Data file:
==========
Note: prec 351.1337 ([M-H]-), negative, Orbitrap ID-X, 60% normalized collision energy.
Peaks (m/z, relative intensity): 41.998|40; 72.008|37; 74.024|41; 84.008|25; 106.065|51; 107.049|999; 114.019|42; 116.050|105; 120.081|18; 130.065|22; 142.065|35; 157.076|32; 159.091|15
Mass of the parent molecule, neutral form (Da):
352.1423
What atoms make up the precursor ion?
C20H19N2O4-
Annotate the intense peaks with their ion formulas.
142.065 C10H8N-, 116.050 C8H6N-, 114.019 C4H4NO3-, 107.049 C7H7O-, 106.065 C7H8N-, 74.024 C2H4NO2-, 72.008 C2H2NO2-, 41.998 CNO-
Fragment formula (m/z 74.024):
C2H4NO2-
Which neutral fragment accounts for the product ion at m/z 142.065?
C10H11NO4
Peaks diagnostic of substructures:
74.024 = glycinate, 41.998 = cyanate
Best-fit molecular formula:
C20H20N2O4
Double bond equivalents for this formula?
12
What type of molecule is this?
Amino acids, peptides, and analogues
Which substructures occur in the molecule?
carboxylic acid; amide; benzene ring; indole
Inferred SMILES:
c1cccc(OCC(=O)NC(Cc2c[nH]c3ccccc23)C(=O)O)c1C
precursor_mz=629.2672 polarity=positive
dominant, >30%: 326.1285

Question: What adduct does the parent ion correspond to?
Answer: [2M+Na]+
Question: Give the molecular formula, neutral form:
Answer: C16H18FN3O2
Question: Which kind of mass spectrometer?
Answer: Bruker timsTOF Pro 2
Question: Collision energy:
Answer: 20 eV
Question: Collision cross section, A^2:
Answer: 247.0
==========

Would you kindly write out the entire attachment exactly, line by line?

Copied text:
Note: prec 351.1337 ([M-H]-), negative, Orbitrap ID-X, 60% normalized collision energy.
Peaks (m/z, relative intensity): 41.998|40; 72.008|37; 74.024|41; 84.008|25; 106.065|51; 107.049|999; 114.019|42; 116.050|105; 120.081|18; 130.065|22; 142.065|35; 157.076|32; 159.091|15
Mass of the parent molecule, neutral form (Da):
352.1423
What atoms make up the precursor ion?
C20H19N2O4-
Annotate the intense peaks with their ion formulas.
142.065 C10H8N-, 116.050 C8H6N-, 114.019 C4H4NO3-, 107.049 C7H7O-, 106.065 C7H8N-, 74.024 C2H4NO2-, 72.008 C2H2NO2-, 41.998 CNO-
Fragment formula (m/z 74.024):
C2H4NO2-
Which neutral fragment accounts for the product ion at m/z 142.065?
C10H11NO4
Peaks diagnostic of substructures:
74.024 = glycinate, 41.998 = cyanate
Best-fit molecular formula:
C20H20N2O4
Double bond equivalents for this formula?
12
What type of molecule is this?
Amino acids, peptides, and analogues
Which substructures occur in the molecule?
carboxylic acid; amide; benzene ring; indole
Inferred SMILES:
c1cccc(OCC(=O)NC(Cc2c[nH]c3ccccc23)C(=O)O)c1C
precursor_mz=629.2672 polarity=positive
dominant, >30%: 326.1285

Question: What adduct does the parent ion correspond to?
Answer: [2M+Na]+
Question: Give the molecular formula, neutral form:
Answer: C16H18FN3O2
Question: Which kind of mass spectrometer?
Answer: Bruker timsTOF Pro 2
Question: Collision energy:
Answer: 20 eV
Question: Collision cross section, A^2:
Answer: 247.0